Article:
The View from Ramat Rachel

Hypothetical Destruction, one of four sculptures at Ramat Rachel, Jerusalem, marking area of a building thought to have once stood there
Hypothetical Destruction, one of three sculptures at Ramat Rachel marking the corners of a building thought to have once stood there

If geography and topology give a place strategic importance in one era, they make it important in other eras as well. Once again, on a tour to see an ancient site, I saw this point demonstrated. This time my tour was part of a course on the Second Temple Period; the place was Ramat Rachel, in the southern part of Jerusalem.

A ramah is a high place, and at 818 meters above sea level, Ramat Rachel is this highest place for miles around. At one time it was halfway between Jerusalem and Bethlehem. Over several thousand years both cities grew, until today Ramat Rachel is within the southern borders of Jerusalem, less than two kilometers from the outskirts of Bethlehem. From one spot on the hilltop, you can see almost to the Dead Sea, and turning around, you can see, first, western Jerusalem, and further around, the Mount of Olives. It is obviously a strategic piece of real estate.

I’ve been there twice—both times the wind made it feel cooler than the lower surrounding areas. It may have been the cool breeze that led one of the last kings of Judah to build a palace here, but it was probably the height of the hill that brought the Roman Tenth Legion 800 years later.

Like most ancient sites, it has been excavated more than once. The first modern people to dig here were not doing so to uncover historical artifacts. They were members of the IDF digging trenches to fortify the border and protect themselves from the sight and the bullets of the Jordanian army. What they found piqued the interest of archeologists, but the site was too dangerous to excavate. During an archeological conference in 1956, a gathering on the hilltop drew the attention of Jordanian soldiers stationed nearby, who opened fire. Five people were killed, and fourteen more were wounded.

Nonetheless, archeologists were determined to explore the site, and Yohanon Aharoni dug here in the early 1960s. He uncovered remains of a huge palace, which he thought had been built by King Yehoyakim. After all, had not the Prophet Jeremiah railed against the King’s magnificent palace, which he was building? Jeremiah mentioned the fine dressed stones and “red stuff smeared on the windowsills.” One bit of evidence that this was indeed Yehoyakim’s palace came with the discovery of carefully cut stones that had remnants of red paint still clinging to them under the windows .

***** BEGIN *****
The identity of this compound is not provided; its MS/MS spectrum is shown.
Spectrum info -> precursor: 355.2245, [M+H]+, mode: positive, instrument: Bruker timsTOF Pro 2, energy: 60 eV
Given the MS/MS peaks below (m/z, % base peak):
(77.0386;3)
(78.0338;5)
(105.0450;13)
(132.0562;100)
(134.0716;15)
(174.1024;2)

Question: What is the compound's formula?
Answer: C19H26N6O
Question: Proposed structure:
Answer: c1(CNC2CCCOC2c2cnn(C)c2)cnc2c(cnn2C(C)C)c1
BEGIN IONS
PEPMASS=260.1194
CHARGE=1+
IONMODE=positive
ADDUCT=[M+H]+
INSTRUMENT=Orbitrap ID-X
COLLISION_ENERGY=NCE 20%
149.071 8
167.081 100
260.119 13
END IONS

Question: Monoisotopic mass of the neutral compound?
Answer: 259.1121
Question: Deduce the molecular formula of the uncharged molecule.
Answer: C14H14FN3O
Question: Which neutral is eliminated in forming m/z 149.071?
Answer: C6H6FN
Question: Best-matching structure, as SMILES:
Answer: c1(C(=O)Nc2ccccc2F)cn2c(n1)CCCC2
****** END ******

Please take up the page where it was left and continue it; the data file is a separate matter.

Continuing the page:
Gabi Barkai came to excavate here in the early 1980s. It was much safer for him and his team to dig here, since the surrounding area was now in Israeli hands. He found a lower layer of remains. In this layer, he found pottery jug handles with stamped with tax collectors’ seals from the time of King Hezekiah.So a palace may have stood on the site 100 years before Jeremiah’s complaints about Yehoyakim’s construction project.

The history Israeli archeology always includes the name of Yigal Yadin—he seems to have an opinion about every site excavated from the 1950s to the 1980s, and Ramat Rachel is no exception. After learning about an underground passage leading from the palace, Yadin concluded that this was the palace of Queen Athaliah of Judah. She seized power when her son, King Ahaziah, died, and cemented her hold on the throne by killing all the members of the royal family who might challenge her, including her sons and grandsons. It is easy to understand why she might have felt the need for an escape tunnel. However, Yadin’s theory is not generally accepted.

The question of whose palace these remains were part of remains open, but that is not the end of the story. Tons of pottery jug handles with the letters yud-heh-daldet on them had been found, and they did not fit in with what was already known. The letters spell Yehud, the Persian name for this province of their kingdom. The stamped jug handles are Persian tax stamps, from a few hundred years after the Kings of Judah reigned. Ramat Rachel’s ruins have yielded more of these Persian tax stamps than any other site. Indeed, the majority of Persian tax stamps found in the country were uncovered here. These artifacts did not fit the royal palace story.

Many water channels were found surrounding a platform, a platform too high to be natural. Between the channels were layers of imported garden soil. Obviously an elegant garden had been constructed on the site. The problem is that large elaborate gardens are not a native Israeli idea.

The discovery of these Babylonian/Persian style gardens, has led to further revision of thinking on the function of ancient Ramat Rachel. It is now surmised that Ramat Rachel may have been an ancient administrative center. Conquering nations usually wanted to increase the accessibility of their own administrators. Jerusalem was